Journal of Real Estate Finance and Economics, 21:2, 185±201, 2000
# 2000 Kluwer Academic Publishers. Manufactured in The Netherlands.
Market Ef®ciency and Rationality in Property
Manchester School of Management, University of Manchester Institute of Science and Technology,
Manchester M60 1QD, United Kingdom
This article applies the present-value model to investigate property market ef®ciency in the United Kingdom. The
existence of ``rational bubbles'' in the U.K. property market is ruled out at conventional statistical signi®cance
levels, though the U.K. property market appears not ef®cient. In addition, there are variations among the of®ce,
retail, and industrial property markets. The rejection of the present-value model implies a price discovery
mechanism may exist for property investment.
Key Words: present-value model, bubble, market ef®ciency
The issue of property-market ef®ciency has recently attracted increasing attention in both
academic and professional research. Market ef®ciency, as empirical work primarily on the
stock market, has a number of dif®culties in its applications in the property market. First, it
is limited by the availability of data to carry out tests on the proposed hypothesis. Second,
the valuation methods of the property profession are not usually based on modern
economic and ®nance theory from which the ef®cient market hypothesis emerged. Both
the concept and research framework of market ef®ciency may not ®t into those for
property, and there may be some problems in communication. As a consequence, although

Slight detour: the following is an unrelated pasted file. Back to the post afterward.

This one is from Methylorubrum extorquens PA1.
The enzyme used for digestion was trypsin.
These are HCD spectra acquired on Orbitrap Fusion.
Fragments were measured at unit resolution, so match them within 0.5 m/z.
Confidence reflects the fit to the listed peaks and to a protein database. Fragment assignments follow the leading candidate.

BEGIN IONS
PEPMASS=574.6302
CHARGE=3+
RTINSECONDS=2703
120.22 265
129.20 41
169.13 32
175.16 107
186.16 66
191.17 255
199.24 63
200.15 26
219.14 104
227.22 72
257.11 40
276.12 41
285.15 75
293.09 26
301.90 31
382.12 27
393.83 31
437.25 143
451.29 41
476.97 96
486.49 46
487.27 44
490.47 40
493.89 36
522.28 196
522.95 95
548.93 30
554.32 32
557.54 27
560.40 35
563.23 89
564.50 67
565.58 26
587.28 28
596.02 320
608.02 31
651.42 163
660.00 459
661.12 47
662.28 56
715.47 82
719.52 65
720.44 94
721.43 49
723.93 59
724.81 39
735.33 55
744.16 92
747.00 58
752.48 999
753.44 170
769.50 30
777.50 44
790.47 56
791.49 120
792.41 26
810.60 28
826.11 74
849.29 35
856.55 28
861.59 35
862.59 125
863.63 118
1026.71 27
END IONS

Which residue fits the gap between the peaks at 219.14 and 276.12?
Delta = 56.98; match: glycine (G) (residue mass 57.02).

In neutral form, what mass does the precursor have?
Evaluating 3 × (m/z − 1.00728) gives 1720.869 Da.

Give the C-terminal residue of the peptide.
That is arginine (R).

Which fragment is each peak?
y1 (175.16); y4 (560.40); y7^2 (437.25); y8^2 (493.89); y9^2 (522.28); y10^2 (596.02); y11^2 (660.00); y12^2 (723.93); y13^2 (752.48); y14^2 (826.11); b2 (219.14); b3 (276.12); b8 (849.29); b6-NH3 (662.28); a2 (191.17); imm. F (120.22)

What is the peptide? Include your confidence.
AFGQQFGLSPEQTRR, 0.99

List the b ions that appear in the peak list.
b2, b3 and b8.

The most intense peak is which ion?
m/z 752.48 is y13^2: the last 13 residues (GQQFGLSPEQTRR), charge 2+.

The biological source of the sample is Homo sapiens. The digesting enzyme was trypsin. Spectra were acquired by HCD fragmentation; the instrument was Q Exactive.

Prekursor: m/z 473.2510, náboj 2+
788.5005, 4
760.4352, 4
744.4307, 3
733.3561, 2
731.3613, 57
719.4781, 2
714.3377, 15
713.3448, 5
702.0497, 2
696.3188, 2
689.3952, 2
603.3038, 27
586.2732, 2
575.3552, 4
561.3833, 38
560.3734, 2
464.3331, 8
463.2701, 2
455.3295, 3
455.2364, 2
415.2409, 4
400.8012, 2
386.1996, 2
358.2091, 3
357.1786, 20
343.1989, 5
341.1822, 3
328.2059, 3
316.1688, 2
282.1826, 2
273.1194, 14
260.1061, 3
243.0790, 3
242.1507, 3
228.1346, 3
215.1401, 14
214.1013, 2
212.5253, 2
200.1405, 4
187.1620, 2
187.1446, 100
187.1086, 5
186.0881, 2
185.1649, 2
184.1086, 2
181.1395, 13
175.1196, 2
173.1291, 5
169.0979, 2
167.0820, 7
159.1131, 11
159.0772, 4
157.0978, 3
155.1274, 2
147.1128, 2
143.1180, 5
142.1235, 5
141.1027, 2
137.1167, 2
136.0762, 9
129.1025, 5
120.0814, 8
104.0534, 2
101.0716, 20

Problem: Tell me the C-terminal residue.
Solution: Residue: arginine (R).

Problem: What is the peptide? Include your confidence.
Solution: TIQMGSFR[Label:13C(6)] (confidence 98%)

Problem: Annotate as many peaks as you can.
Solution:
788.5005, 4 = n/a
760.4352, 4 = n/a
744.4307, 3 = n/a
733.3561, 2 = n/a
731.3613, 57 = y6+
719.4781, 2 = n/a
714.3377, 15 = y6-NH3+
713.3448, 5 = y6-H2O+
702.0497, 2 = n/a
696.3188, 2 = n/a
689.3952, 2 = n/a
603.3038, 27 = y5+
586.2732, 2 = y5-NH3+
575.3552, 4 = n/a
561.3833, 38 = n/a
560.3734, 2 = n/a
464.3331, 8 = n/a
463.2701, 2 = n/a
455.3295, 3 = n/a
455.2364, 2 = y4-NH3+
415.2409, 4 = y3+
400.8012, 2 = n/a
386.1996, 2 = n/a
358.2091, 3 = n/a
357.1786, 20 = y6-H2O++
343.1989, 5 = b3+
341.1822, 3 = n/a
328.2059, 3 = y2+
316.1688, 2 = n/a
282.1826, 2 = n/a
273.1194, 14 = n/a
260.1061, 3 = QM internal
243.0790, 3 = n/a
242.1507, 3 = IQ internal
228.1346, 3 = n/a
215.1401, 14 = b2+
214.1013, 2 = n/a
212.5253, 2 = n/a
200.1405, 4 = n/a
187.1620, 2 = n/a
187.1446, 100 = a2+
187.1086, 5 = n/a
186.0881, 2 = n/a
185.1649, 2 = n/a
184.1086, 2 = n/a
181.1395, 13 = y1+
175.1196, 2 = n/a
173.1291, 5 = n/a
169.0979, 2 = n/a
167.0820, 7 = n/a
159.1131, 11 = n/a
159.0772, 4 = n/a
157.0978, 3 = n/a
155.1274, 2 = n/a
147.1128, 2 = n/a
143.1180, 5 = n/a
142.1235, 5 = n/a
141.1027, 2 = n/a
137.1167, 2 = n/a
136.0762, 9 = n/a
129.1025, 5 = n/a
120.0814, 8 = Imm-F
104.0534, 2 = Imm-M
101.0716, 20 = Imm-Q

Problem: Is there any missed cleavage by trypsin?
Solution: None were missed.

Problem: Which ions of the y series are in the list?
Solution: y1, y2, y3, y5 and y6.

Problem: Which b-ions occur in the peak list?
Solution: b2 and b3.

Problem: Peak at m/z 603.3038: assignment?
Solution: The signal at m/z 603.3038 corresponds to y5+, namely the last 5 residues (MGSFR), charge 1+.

research on property-market ef®ciency has been developing in recent years, it is far from
comprehensive, compared with a vast literature on stock-market ef®ciency.
This article applies the present-value model to test whether expectations are formed
rationally in the property market and whether the property market is ef®cient in the United
Kingdom. It involves the fundamental relationships between value and income, which
amounts to testing the cointegration hypothesis and, furthermore, the restrictions on the
parameters re¯ecting these relationships. It differs from most of the recent studies in U.K.
property-market ef®ciency, such as Wang and Matysiak (1994), Barkham and Geltner
(1995), Lizieri and Satchell (1997), and Wang, Lizieri, and Matysiak (1997). These studies
all adopt a cointegration and Granger causality framework to investigate either the
relationship between direct property investment and indirect property investment
(investment in property companies shares) or regional rental movement patterns. In all,
these studies emphasise the signaling in the market. In this article, we pay attention to the